Another rationale for the management buyout price was that since the minority shareholders of BOBS have always been aware that they were minority investors and that they would always be completely dependent on whether or not the controlling investors would make their shares available in a strategic transaction, and therefore the minority shareholders “would not be able to obtain a control premium for their stake should the controlling shareholders decide to not make their stock available” (49:30 into the conference call). “This element should have been taken into consideration by minority shareholders when they purchased shares in the company.”
Needless to say, the controlling shareholders said that they would not sell to a competing transaction.
A friend of mine mentioned this obscure stock over a year ago and referred to Bob’s as the In-N-Out Burger of Brazil. Of course, that is just one person’s opinion and many In-N-Out fans would say that there can be no such thing. However, even if Bob’s was the Jack-in-the-Box of Brazil, I’d suggest that 8x EV/EBIT is still too modest of a price.
Here are a few valuation points of comparison to some well-known U.S. fast food stocks:
BOBS MCD WEN PNRA JACK YUM
8.2x 12.1x 21.4x 15.0x 15.9x 18.7x
However, earnings are not the entire story. There is considerable brand value to the Bob’s hamburger chain and to the company’s further affiliation with the other strong brands represented by its over one thousand points of sale. In addition, Coca-Cola has maintained an exclusivity agreement with BOBS since 1996. This was renewed in the spring of this year at yet another increase for BOBS.
Brazil has been undergoing tremendous transformation over the last decade, and the growth of its middle class has been dramatic. In addition, Brazil will be hosting the 2014 World Cup and the 2016 Summer Olympics. Of course, management cited the latter two events as negatives, given the exclusive sponsorship deals awarded to McDonalds and the historical tendency of revenues to decrease during World Cup matches. At eight times EBIT, I think there is some margin of safety that protects investors from all the worrisome possibilities of hosting two of the largest sporting events of the decade.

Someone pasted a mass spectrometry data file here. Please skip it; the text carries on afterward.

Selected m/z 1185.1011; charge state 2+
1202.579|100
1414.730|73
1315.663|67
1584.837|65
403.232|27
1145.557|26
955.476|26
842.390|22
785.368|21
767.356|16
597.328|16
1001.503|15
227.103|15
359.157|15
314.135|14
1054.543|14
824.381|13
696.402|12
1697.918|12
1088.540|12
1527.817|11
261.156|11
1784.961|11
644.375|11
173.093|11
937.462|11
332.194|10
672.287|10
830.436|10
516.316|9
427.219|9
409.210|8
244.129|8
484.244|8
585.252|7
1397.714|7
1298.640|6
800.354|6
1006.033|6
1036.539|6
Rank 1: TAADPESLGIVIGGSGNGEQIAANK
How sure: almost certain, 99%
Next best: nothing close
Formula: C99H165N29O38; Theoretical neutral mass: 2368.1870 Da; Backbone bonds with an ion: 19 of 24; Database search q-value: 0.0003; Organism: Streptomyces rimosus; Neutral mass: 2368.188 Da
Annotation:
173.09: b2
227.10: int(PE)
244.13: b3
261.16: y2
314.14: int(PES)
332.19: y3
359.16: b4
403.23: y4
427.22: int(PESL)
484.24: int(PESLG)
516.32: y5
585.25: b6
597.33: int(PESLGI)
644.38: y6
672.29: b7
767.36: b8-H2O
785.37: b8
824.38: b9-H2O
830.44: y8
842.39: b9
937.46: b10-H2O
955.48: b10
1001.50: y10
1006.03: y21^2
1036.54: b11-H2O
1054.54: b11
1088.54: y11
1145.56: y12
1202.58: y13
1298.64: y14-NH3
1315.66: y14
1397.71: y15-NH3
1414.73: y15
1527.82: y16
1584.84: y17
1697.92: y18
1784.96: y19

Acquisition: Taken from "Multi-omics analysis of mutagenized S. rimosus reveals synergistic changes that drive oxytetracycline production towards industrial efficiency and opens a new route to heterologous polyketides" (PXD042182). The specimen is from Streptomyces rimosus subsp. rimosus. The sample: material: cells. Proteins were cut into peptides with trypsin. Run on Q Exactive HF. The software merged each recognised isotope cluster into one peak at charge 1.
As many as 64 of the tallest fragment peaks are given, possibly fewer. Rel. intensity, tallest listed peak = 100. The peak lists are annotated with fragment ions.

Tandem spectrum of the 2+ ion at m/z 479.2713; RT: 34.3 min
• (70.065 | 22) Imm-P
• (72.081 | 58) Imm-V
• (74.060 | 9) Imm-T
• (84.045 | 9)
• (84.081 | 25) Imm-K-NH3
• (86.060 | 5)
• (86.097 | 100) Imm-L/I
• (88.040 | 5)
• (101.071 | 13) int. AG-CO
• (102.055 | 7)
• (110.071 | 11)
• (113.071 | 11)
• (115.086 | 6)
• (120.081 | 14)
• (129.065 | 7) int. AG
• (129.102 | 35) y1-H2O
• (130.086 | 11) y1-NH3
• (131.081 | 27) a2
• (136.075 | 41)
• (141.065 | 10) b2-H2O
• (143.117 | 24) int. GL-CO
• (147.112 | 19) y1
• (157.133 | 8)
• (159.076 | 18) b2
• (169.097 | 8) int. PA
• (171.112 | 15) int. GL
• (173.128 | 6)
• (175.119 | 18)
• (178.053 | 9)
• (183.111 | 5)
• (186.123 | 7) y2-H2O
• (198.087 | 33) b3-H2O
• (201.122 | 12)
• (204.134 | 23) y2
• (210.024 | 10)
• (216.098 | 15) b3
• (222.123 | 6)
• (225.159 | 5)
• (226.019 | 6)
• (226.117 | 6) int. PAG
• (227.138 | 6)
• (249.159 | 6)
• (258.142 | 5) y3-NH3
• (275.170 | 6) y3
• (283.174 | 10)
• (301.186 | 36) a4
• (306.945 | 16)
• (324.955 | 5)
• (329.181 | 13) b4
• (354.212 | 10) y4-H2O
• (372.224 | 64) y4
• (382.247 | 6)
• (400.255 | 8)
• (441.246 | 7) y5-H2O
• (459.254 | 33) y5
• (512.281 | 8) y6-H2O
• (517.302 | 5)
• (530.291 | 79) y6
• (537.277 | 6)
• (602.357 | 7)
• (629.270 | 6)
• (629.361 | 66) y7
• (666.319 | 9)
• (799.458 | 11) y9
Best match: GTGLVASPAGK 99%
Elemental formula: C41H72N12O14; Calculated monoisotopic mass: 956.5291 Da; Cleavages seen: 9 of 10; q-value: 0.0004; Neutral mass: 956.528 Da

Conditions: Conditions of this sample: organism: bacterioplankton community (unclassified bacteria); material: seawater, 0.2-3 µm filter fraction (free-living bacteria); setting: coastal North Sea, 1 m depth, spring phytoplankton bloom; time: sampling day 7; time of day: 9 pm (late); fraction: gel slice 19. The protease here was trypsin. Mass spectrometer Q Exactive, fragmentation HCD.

On November 18th, BOBS reported third quarter results. Keep in mind that this is a business with a $113M enterprise value valuation (the current quarter figures that were reported in R$ have been translated to $USD using today’s exchange rate of 2.38, however, the percentage change YOY is reported as if only in R$--this distorts as the Brazilian Real is a volatile currency):
Earnings YTD before income tax were $R 24.2 million, which gives an annualized rate of $USD 13.6 million. This is a current EV/EBIT of 8.3x. EBITDA was R$ 30.0 million YTD, which annualizes to a 6.7x EV/EBITDA multiple.
At the current valuation, it is a matter of investor preference how to project a valuation. Given the recent failure of management to take this private, any paths that suggest a take-out premium or a maneuver to relist in Brazil are probably unlikely. Therefore, it makes sense to assume that the valuation of the stock probably follows along near its current valuation levels. However, today’s valuation more than compensates for this given the earnings yield and growth rate.. Obviously, there is some additional risk as this stock may go back to its status as “value-without-a-catalyst”, and as with all pink sheet stocks, particularly those that represent a non-U.S. business, anything can happen.
This is not mean to be a buy or sell recommendation, and my firm frequently has both long and short positions in many of the securities mentioned.